The blast that took at least 171 lives in downtown Beirut last week was the latest in a long line of official failures that have pushed the Lebanese people to the brink of despair, writes Kirsten O’Regan.
As I began this essay, my partner was trying to fall asleep in our Beirut apartment. He had swept our bed of shattered glass and was wearing a mask, at my request. Hours earlier, he had hit the floor when the Beirut port exploded and the world turned upside down. Now, after the initial chaos of the blast, he was resting under blown-out windows that opened onto our dark, debris-strewn street, just minutes from the crater that was once the port.
Beirut is a world unto itself. Its packed nightclubs and flourishing art scene; its sterile, ostentatious downtown; its high ceilings and tiled floors, bougainvillea crawling across sun-bleached stone; the impoverished suburbs to its south.
On August 4, that world blew up. Almost 2,750 tonnes of ammonium nitrate stored at Lebanon’s crucial port ignited then detonated, causing one of the largest non-nuclear explosions in history. The boom consumed the port, sending a wave of pressure outward that swept through residential neighbourhoods like a hurricane – shattering windows, turning walls to rubble, killing at least 171 people and injuring 6,000. Hundreds of thousands of Beirutis no longer have a secure place to sleep. Over a hundred people are reportedly still missing.
My partner, less than a kilometre from the blast site, survived with scratches. Our apartment was wrecked. And we’re the lucky ones. We can gather our possessions from our rented apartment and move to safety; not so easy for Lebanese who were already suffering from the local currency’s free-fall, and in an instant, lost a lifetime’s work and investment in a home or business.
Lebanon has limped onward, through war and economic collapse and Covid, as a kleptocratic and inept ruling elite have steadily bled the country dry. Now, criminal mismanagement has resulted in a disaster on a scale that is hard to fathom. Who will rebuild Beirut now?
Typically, people mis-imagine Beirut. It is not a perennial war zone. It is a city, like and unlike any other. It is a place people live, although under increasing strain.
Beirut is the clack-clack-clack of the bean-sellers call; it is the trailing sparks of a delivery guy hurtling by, embers for arguileh (shishah) dangling from one hand. It is a local fruit vendor brushing away a payment. It is Palestinian children playing in a dilapidated school in the makeshift neighbourhood their parents and grandparents built from the wreckage of their upturned lives. It is an old man dozing in the hole in the wall shop he sells olives from – just olives, and olive oil that he produces himself, in a great black press he sets up, in season, on the street outside his store.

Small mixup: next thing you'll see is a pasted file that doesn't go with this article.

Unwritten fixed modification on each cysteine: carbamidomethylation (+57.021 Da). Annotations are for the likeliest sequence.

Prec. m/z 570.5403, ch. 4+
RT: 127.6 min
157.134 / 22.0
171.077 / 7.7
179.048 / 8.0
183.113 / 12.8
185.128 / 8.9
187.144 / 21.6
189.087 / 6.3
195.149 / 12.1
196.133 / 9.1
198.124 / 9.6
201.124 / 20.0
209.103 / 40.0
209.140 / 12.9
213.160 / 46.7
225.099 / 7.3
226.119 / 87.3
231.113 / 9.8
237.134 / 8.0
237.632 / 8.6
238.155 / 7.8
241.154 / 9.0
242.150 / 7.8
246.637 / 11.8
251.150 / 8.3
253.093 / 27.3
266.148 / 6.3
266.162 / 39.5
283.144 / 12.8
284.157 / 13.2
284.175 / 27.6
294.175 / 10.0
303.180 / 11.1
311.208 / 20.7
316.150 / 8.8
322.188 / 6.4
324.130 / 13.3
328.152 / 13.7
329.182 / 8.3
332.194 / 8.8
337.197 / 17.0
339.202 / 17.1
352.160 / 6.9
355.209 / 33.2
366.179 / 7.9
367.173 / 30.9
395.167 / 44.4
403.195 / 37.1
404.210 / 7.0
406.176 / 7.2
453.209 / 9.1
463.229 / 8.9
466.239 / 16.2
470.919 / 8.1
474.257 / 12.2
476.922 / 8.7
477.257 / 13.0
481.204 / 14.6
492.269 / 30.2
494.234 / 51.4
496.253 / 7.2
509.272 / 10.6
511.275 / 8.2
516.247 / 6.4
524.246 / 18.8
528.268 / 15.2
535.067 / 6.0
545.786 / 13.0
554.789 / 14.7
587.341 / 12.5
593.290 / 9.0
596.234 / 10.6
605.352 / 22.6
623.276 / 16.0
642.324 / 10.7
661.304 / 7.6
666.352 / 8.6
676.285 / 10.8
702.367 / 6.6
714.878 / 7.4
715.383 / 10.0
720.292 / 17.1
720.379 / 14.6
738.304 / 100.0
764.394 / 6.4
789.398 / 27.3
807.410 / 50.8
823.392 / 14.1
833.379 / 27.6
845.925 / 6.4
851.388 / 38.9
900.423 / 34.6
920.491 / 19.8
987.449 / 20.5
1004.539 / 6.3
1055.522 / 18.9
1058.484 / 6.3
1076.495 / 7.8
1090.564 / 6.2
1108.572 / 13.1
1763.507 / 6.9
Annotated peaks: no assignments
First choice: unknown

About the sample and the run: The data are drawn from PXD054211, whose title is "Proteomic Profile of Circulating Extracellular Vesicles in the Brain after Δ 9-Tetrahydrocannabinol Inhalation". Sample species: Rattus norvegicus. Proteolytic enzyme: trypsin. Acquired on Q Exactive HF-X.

Beirut is the soft-intense light of the Mediterranean, the haze of extreme heat bouncing off butter-yellow facades. It is elegant triple-arched windows and breeze-block grime. It is endless buildings gathered into the green arms of Mount Lebanon, the soft-steely voice of Fairuz crackling from radios, baskets being winched down from rickety balconies, flocks of pet pigeons circling lazily in the evening light. It is a shiny toxic sea; a soupy bowl of fatteh; a Campari spritz on grimy steps on a balmy evening, sweat trickling behind your knees. It is techno and poetry and fig trees growing through cracks in the highways. It is not to be romanticised. Beirut is corruption and conspicuous consumption and kindness and decay. And now, it is a disaster zone.
The city has long been a place that people leave from: Lebanon’s only airport is there, the land borders – to Syria in the north and east, and to Israel in the south – largely impassable. So, people leave from Beirut and have done for years. But last year, as the city’s streets pulled larger and larger crowds, shouting for the fall of the government, it also called people home. The optimism and uncertainty of the thawra, the revolution, was a revelation. People were on the streets asking for better, asking for dignity, asking for change.
But this year, that optimism has collapsed. Before the blast, the mood in Beirut was already one of despair. Hyperinflation had crippled purchasing power. Covid sped the collapse. Food insecurity was going up – and now Lebanon’s only large grain silo has disintegrated in the conflagration at the port. The country’s currency, the Lebanese lira, has depreciated by 80%, leaving half of all Lebanese below the poverty line, struggling to secure basic sustenance. Banks, grappling with their own insolvency, have withheld customers’ savings. State-provided electricity has reduced to only a handful of hours a day.